Since Geoff Bagg took over as president of the The Bagg Group in 2000, he’s grown the business so that today it encompasses five thriving divisions. He credits the steady expansion to a dedicated staff who share his passionate belief that people who are happy at work make for happier workplaces, happier families and happier communities.
The company logo even boasts of, “ a lot of happy people placed.” The Bagg Group is renowned for caring about the relationship between a person and their work.
With happiness set as a criteria of success, it’s no surprise that Geoff is a sought after speaker on hiring and workplace practices.
But in this Vanity Fair style flash interview, we ask Geoff questions which he’s rarely asked – about himself. And he shares his best tip for what not to do in an interview.
What’s the biggest misconception people have about you?
That I can get anyone hired. It’s who you are, what you have done, what you care about that closes the deal.
What do you think about when you take a break at work?
Going to Russia to fly a fighter MiG-29 to the edge of space and back. I’m working on a timetable when I’ll do that.
What’s your biggest fear?
I don’t like heights
Favourite movie genre?
Uh, rom-coms? No, action films for sure.
What’s an unexpected tip for a happy workplace?
Don’t rush to impose new rules on employees based on a single incident. Here’s an example: Someone wears something inappropriate on a Casual Friday and instead of talking to the individual, a blanket policy is imposed on all. Never undervalue the power of a good conversation.
What’s special about your workplace?
Aside from our terrific teams — our patios, BBQs, community involvement, get-togethers. We create an enjoyable work environment because we believe work should be enjoyable.
What’s one tough thing you have to do everyday as CEO?
Turn down dozens of requests for face-to-face interviews with job-seekers who contact me via LinkedIn. If I didn’t say no, I’d be meeting with people 24/7.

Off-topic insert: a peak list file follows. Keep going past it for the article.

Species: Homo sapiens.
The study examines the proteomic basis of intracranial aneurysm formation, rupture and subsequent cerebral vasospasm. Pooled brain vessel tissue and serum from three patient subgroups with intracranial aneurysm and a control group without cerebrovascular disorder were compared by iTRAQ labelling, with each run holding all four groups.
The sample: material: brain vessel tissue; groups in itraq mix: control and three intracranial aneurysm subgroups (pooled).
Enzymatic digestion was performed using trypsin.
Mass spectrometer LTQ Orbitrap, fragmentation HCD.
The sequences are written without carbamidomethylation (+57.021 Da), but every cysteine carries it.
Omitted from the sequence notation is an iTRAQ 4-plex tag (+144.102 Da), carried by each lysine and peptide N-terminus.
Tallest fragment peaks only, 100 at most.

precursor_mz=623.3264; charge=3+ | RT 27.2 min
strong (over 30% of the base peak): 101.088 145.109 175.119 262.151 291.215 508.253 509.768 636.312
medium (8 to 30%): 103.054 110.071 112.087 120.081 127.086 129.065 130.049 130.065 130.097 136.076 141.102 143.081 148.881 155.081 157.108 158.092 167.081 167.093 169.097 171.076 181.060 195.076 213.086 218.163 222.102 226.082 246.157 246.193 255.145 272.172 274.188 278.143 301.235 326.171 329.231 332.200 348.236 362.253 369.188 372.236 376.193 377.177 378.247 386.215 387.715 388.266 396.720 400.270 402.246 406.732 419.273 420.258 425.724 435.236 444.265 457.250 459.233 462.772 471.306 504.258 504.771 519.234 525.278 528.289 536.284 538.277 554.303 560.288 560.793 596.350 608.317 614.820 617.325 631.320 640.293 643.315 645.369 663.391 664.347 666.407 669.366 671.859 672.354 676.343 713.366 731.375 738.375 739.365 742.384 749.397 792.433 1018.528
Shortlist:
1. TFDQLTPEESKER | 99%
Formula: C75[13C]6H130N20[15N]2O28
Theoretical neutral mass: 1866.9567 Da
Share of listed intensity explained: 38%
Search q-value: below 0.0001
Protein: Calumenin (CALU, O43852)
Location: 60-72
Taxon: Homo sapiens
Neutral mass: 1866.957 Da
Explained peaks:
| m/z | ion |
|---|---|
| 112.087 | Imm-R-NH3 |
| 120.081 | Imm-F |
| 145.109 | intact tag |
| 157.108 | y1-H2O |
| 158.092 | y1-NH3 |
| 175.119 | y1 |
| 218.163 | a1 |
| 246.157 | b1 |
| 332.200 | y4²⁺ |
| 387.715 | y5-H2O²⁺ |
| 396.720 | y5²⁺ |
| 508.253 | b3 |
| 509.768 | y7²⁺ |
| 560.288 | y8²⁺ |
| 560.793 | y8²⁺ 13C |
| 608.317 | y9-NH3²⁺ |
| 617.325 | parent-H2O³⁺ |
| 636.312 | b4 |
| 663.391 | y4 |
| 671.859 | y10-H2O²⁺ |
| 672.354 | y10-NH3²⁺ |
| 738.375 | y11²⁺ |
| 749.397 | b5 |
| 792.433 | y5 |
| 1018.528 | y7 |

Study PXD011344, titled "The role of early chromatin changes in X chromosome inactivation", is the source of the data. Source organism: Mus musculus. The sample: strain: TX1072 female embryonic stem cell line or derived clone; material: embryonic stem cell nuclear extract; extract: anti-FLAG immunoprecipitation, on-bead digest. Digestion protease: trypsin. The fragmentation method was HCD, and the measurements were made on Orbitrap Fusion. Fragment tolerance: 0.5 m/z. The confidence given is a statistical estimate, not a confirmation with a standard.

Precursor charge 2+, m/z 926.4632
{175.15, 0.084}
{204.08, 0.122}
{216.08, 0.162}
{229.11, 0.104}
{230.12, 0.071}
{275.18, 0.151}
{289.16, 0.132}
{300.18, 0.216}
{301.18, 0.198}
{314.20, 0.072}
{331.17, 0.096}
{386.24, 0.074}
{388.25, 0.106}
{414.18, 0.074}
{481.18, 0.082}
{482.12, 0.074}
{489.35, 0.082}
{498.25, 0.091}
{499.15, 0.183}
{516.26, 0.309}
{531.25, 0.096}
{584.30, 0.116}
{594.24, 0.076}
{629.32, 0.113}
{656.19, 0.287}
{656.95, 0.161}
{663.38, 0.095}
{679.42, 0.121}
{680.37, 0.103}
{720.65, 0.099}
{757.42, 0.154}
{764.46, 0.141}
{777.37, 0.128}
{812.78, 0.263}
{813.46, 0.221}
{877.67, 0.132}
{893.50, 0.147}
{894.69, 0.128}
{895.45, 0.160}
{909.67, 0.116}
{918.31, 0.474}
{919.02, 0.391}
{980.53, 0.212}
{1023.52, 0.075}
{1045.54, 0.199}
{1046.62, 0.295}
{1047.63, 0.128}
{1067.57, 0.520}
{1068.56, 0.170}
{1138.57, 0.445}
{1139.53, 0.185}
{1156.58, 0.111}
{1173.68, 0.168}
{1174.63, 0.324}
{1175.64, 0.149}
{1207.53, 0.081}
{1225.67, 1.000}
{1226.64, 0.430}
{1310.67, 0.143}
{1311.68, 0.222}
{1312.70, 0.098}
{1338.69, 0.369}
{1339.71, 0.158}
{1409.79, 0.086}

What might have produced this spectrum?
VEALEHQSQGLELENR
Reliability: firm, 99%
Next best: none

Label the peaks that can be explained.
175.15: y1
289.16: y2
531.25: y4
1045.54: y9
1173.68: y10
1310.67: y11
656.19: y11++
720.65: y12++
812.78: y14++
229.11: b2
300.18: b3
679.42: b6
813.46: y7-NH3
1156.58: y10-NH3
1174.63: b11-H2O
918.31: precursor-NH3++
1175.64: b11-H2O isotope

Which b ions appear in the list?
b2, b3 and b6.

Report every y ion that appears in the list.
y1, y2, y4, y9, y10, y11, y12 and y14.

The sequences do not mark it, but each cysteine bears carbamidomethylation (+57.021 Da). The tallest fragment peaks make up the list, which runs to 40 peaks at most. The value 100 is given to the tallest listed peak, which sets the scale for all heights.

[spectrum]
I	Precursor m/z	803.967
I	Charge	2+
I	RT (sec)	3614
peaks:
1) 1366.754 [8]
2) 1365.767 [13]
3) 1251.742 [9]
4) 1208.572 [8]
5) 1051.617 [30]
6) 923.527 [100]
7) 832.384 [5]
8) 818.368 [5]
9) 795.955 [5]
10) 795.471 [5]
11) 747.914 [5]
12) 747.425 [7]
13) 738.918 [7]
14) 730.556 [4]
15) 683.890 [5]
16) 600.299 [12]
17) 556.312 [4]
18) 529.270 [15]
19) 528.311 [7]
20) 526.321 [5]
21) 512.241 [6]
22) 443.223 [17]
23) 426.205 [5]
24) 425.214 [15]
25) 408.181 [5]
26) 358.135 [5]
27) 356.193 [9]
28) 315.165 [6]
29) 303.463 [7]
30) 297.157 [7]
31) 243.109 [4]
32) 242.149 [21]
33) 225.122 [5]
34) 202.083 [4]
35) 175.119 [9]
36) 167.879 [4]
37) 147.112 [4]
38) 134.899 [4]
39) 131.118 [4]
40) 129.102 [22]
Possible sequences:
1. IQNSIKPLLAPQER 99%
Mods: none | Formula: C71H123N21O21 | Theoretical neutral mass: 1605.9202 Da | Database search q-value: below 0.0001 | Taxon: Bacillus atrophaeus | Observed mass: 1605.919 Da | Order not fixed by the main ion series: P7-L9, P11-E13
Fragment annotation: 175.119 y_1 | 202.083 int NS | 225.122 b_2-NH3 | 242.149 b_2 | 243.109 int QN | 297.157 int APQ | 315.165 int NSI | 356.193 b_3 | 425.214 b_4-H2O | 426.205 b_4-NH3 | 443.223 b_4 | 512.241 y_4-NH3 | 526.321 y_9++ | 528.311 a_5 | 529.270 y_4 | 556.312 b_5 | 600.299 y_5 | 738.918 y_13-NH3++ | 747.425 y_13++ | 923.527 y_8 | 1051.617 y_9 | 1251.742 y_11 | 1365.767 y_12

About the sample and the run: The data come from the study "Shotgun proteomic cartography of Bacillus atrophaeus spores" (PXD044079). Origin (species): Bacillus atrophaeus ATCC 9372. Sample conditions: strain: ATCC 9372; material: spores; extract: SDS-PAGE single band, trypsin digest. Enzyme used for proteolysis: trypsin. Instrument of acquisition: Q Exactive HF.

What’s a pet peeve?
People who look for a quick fix or a shortcut to a complex problem.
The number one thing a candidate should not do in an interview?
No matter what, don’t be negative –that’s a major turn-off for any interviewer.
What should a candidate always do?
Be yourself. Be honest. Don’t game out the questions, as in ‘What is your biggest weakness?” I work too hard.” Come on — keep it real.
What do you listen for?
Self-awareness and sincerity.
What’s a key piece of advice for an interviewer?
When someone asks value-questions, like ‘tell me a time when your integrity was challenged,’ appreciate the person who answers candidly.
Place a lot more weight on responses that use real life experiences than ‘textbook’ answers that are fabricated to sound good.
Values are not feel-good words, they’re action words. And not all actions are easy to put into place. A glib story doesn’t tell you anything, but how a person wrestled with a challenge tells you a lot.
What’s a weakness you’ve had to work on?
Keeping things in perspective.
What’s your mantra in the face of a tough meeting?
Starbucks will still open tomorrow morning
What animal would you come back as?
A dog. It’s a great gig –four square meals and a lot of love. I just wouldn’t want to ever be dressed in a goofy dog costume.
If you couldn’t do this job, what would you do?
I love to produce live sound for concerts and events.
What do you want your employees to know about you?
They already know I don’t pretend to have all the answers. The job title of CEO doesn’t mean you don’t still have to keep learning, and figuring things out like everyone else in the workplace – and in life.
If you took off to Mars, what would you want employees to say about you in your absence?
It would be nice if they noticed I was gone and tried to contain their excitement at least until a few weeks after I’d left.
Catch our flash interview with Jackie Chua, head of Bagg Pro. Other Bagg Group divisions are Bagg Technology Resources, Bagg @ Your Service, Bagg Managed Resources, and Turn Key Staffing.